Damien, Hendrik and myself are hoofing it up the dirt road away from the jetty and toward the Chilean border post. To our left is a turn-off to what appeared (from the boat) to be a couple of farms. Two quads in carabinero colours roll past us on the way down to the boat – for hauling supplies up to the post, no doubt.
We’re hauling ass, and with good reason. By the time we’re off the boat with our gear we’ve got six hours and twenty minutes to get checked-out of Chile, hike 22 km (approx 5-6 hours, depending on who you talk to), check-in to Argentina at another border post and get on a second boat. If we don’t make it we’re sleeping outside, and that will suck, given our lack of suitable equipment.
On our way up the hill to the post we step to the side to allow a slow-moving tractor hauling a small trailer past in the opposite direction. We think nothing of it.
The one-kilometer trail marker and the Chilean border post come quickly.
We run up the steps and hand over our passports. The carabineros manning the station are super-polite and efficient, not really asking us too many questions, understanding that we’re in a bit of a rush. We ask about the horses – it turns out the guy with the tractor is the guy with the horses. He picks up everyone’s equipment at the jetty, not at the border post. We just blew past everything too fast to get an understanding of what was going on. Apparently he’s coming back this way soon so we head down the steps and wait anxiously.
Some of the other passengers, including Philippe and Marion, begin showing up a few minutes later at a more leisurely pace. I take the delay to snap a few pics, including one of myself. Not usually a selfie fan but I don’t really have any evidence of being south of Santiago, so I reckon it’s time to give it a shot. The scenery is a bit washed out but I look fantastic.
The three of us on a schedule are pacing like mad. I throw out the idea of saying fuck it and just marching hard with all of our gear. I know it’s a dumb idea – our chance of making it would be far less and the walk will be way less enjoyable – and Hendrik goes inside to see if the carabineros can radio the guy with the tractor (Ricardo). It turns out he’s back at one of the farms, not in a real hurry to go anywhere because he isn’t carrying gear across the frontier for everyone else. We backtrack one kilometer, half-running back to the farm to find him. He seems surprised that we’re going to try to make it all the way across and can’t promise that he’ll be to the second boat by 5 pm, so we negotiate a deal for him to take our bags as far as the last landmark his tractor can reach, the aerodrome at the 13 km mark. About $8 USD a piece. From there we pick up our bags and hoof it the remaining 9 clicks. He heads off and we head after him. I hold onto a reusable shopping bag with my raincoat and some food – other than that, everything I own is behind that tractor.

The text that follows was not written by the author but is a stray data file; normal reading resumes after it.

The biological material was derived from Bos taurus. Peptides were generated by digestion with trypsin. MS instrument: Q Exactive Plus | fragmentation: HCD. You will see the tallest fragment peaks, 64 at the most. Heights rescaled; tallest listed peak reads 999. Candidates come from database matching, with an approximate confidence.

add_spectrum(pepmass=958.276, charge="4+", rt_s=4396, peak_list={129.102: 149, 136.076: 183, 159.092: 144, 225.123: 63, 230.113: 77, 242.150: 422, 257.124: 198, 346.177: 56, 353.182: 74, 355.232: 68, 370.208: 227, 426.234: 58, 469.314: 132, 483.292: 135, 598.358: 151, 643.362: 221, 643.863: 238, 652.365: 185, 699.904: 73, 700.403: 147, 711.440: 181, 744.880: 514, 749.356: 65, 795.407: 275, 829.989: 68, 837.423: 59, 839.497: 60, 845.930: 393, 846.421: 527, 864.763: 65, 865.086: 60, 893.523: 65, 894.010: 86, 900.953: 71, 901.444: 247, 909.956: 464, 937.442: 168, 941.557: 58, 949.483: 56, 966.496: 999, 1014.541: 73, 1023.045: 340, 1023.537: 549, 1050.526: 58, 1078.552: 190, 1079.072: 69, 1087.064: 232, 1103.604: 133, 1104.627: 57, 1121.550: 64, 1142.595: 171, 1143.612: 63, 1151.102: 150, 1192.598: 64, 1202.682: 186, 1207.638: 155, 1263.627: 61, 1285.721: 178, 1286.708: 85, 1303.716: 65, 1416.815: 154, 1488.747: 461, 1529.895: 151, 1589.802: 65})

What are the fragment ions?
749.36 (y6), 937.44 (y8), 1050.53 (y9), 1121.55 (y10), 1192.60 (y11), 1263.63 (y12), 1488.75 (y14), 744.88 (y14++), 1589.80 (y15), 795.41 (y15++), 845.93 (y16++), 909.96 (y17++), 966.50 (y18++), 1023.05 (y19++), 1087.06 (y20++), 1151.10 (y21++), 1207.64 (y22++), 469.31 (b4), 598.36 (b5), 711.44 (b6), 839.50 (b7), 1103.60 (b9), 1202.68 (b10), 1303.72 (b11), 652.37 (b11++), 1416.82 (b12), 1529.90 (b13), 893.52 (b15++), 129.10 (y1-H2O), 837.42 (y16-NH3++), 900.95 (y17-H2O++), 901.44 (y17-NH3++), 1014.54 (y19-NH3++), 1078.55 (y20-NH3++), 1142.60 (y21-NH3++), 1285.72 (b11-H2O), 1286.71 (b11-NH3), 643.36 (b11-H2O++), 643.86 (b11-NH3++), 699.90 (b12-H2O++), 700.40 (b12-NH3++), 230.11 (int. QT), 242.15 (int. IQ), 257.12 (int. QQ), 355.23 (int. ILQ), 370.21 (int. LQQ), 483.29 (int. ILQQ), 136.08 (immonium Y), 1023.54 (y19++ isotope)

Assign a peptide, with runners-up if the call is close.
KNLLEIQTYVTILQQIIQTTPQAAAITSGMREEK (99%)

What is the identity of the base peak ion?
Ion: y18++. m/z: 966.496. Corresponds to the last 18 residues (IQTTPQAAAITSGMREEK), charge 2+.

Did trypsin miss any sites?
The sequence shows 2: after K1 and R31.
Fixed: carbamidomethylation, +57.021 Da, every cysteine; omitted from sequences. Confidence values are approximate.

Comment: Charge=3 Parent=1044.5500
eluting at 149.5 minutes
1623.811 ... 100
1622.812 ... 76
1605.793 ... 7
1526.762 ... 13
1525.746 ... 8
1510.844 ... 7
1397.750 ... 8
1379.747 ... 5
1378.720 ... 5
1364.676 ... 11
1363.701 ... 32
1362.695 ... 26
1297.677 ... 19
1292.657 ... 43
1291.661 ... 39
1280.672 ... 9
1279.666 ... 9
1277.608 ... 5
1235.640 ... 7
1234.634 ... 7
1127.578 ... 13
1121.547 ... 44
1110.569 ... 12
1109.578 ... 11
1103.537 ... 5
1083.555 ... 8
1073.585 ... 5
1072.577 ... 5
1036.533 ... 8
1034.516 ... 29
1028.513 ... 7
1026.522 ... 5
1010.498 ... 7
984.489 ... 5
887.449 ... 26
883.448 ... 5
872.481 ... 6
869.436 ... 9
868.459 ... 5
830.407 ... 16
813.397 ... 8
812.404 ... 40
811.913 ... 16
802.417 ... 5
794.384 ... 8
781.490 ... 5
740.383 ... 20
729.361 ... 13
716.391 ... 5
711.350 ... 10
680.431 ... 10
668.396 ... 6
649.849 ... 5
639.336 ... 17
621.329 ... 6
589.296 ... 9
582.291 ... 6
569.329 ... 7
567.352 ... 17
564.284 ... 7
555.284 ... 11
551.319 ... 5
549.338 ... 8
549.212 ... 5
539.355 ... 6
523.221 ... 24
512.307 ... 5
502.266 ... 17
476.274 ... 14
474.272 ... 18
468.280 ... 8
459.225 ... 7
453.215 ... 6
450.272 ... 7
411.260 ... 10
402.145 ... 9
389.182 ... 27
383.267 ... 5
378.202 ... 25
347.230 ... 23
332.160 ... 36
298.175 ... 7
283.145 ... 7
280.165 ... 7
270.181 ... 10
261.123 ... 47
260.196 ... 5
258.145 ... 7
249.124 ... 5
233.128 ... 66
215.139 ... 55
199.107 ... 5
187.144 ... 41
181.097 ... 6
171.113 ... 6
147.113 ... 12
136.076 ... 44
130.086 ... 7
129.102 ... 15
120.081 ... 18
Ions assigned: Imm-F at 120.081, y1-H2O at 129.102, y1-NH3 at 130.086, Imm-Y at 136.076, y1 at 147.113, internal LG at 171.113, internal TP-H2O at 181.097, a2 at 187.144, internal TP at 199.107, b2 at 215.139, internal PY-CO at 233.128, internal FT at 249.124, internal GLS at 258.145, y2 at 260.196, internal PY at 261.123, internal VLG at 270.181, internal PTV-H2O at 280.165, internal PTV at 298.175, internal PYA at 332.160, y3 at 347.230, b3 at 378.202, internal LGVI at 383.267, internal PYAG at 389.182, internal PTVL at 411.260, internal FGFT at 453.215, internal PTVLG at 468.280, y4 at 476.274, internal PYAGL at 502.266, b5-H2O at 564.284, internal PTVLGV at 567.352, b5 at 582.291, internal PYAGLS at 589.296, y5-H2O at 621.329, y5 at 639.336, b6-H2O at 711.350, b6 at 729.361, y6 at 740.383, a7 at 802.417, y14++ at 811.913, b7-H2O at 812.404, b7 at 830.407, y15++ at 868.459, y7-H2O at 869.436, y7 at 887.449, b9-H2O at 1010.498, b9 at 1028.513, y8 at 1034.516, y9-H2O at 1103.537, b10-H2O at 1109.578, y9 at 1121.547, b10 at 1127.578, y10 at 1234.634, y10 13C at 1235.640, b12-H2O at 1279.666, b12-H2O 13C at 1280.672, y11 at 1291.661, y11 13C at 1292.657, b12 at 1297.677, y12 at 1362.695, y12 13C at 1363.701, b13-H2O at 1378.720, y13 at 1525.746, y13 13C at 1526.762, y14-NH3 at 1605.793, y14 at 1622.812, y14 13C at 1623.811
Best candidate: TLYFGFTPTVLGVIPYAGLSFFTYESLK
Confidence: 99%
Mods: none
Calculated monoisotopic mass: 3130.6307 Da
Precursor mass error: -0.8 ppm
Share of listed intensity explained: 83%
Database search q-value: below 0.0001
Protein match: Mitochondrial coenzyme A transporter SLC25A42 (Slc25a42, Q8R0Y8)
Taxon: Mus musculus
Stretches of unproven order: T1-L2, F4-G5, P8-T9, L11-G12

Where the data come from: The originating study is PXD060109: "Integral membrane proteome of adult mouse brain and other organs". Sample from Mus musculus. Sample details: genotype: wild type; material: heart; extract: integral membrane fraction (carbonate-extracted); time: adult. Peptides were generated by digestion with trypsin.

Not only is it now noon – we’re down to five hours to accomplish our task – but by backtracking we’ve added two extra kilometers to the walk. Still, it should be possible, but it won’t be enjoyable. Not far past the border post the real ascent starts. It’s a real road, obviously navigable by tractor or quad and possibly even by some cars (i.e. Admiral Nelson of Mongol Rally fame) but it’s a bitch to walk on. It’s large, loose gravel, making the uphill walk “slushly”. I slide back a few inches every step I climb. The guys are pulling ahead of me. It’s every man for himself now. We quickly pass the people with bikes and not longer after pass Marion and Philippe.
I know the ascent is 6.4 km long but I have no way of telling either distance nor time – no GPS, no watch. The guys have watches but they’re a ways ahead now. Being out of shape and being a boozehound on this trip is coming back to bite me in the ass now. I have to stop and take a breather, taking a pic behind me as I do.